Study Says Bioplastics Not Necessarily Greener


Researchers at the University of Pittsburgh ranked various plastics based on their environmental impacts and found that bioplastics (made from corn, soy, and other agricultural materials) do not always outperform petroleum-based plastics. The study, published in Environmental Science and Technology, looked at 12 plastics using life-cycle assessment (LCA) as well as several other green design principles such as recycled content, biodegradability, price, and feedstock transport. Bioplastics ranked at the top of the list according to green design principles but only made it to the middle of the list when LCA was used. Polyolefins, including high- and low-density polyethylene and polypropylene, ranked at the top of the LCA rankings despite their petroleum origins. Polyvinyl chloride (PVC), along with polyethylene terephthalate (PET, typically used in bottles) and polycarbonate, came in last in both sets of rankings.

December 1, 2010


Reader-contributed comments related to Study Says Bioplastics Not Necessarily Greener - EBN: 19:12. Comments are listed with newest at the top.

BioPlastics LCA Study

Posted by Mitch Kennedy on Dec 14, 2010, 06:20 PM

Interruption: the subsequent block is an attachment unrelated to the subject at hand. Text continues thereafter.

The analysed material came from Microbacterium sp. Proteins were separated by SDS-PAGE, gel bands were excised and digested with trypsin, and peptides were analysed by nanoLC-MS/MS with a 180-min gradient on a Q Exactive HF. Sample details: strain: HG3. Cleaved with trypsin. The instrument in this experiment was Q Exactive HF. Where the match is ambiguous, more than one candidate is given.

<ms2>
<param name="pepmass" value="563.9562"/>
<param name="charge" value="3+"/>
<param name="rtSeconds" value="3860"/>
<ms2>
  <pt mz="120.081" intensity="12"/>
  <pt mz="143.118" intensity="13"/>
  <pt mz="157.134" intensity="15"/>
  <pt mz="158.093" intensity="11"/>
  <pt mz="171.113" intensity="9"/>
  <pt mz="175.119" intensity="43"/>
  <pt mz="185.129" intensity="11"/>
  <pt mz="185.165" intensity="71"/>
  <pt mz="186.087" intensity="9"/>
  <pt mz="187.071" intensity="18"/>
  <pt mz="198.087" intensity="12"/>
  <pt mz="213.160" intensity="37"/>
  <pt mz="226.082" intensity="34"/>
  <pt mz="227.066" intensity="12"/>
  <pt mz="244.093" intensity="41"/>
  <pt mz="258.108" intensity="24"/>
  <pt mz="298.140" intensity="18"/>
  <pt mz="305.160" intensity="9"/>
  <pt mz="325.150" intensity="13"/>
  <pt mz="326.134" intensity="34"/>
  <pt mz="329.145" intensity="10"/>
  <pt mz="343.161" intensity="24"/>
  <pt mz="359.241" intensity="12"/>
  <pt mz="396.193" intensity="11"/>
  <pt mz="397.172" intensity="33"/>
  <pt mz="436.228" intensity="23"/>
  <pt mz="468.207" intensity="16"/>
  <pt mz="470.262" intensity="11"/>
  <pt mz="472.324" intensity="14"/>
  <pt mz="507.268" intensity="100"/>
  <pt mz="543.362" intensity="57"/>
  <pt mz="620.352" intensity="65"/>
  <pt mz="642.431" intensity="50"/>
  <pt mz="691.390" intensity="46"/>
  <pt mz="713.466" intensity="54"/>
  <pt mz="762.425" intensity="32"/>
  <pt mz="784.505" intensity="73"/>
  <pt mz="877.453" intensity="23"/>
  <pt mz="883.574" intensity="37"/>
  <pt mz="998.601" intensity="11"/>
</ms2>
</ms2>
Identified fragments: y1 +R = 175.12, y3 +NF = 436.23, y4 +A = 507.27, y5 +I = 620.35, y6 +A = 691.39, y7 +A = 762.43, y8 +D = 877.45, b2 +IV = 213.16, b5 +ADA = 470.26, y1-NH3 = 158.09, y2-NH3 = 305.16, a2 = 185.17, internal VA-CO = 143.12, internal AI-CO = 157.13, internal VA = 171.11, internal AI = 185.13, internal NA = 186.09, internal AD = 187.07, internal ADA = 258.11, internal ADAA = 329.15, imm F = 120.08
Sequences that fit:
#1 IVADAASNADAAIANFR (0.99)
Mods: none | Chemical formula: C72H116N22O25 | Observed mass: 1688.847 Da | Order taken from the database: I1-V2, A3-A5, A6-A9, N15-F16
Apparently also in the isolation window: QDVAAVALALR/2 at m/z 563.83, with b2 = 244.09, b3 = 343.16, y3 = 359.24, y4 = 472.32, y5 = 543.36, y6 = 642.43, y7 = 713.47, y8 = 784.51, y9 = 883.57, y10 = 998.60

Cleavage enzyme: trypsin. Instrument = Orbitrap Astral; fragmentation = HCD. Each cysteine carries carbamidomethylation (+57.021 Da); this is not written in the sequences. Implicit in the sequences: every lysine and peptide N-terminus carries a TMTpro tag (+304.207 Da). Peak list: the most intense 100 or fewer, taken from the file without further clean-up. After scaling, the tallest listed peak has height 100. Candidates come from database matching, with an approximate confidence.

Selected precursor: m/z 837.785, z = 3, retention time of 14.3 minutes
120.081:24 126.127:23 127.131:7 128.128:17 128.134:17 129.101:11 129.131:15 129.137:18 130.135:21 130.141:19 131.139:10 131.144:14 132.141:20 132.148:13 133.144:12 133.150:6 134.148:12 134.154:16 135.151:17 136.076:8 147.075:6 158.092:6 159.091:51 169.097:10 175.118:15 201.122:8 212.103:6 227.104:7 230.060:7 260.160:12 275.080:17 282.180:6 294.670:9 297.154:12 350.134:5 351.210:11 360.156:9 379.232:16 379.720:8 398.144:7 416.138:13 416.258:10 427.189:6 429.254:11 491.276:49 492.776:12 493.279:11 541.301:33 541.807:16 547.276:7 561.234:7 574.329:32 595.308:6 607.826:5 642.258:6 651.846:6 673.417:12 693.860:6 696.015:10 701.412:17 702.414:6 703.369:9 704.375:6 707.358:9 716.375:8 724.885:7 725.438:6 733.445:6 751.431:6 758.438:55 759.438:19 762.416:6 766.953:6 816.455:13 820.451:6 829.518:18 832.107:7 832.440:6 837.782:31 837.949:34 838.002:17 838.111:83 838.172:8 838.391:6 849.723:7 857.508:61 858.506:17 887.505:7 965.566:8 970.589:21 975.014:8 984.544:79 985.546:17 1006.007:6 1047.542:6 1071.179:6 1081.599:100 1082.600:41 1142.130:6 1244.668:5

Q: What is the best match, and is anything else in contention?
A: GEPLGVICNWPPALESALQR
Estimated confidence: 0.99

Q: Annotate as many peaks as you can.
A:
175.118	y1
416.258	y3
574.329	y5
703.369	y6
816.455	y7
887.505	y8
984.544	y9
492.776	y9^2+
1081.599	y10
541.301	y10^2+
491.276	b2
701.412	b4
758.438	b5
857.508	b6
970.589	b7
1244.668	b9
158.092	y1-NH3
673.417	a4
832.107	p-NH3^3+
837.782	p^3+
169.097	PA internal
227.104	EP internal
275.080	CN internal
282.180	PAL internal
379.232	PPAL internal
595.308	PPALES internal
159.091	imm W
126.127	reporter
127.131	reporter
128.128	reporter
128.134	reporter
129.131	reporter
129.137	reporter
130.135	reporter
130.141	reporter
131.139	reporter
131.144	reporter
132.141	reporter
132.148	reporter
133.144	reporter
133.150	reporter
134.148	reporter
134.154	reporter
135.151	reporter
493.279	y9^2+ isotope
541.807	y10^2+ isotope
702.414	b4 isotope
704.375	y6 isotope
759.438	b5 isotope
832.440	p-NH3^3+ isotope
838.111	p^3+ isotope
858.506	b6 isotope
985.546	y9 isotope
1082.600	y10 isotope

Certainly the headline is a bit of a shocker. However the details are a bit more telling. There was no consideration of end of life, or even useful life of the plastics (i.e. the study was only "cradle to gate", not "cradle to grave" or cradle to cradle". Also there is no consideration of the internal manufacturing effects - i.e. some resins can be re-used on-site (i.e. pre-consumer recycling), while others change structure once going through forming processes (injection molding, extrusion, etc..) and can not be recycled in this manner.

Given the focus on front end Life Cycle I think this would be a major factor in the design choice for resin type.

Link to Study

Posted by Evan Halstead on Dec 14, 2010, 02:07 PM  
A link to the study:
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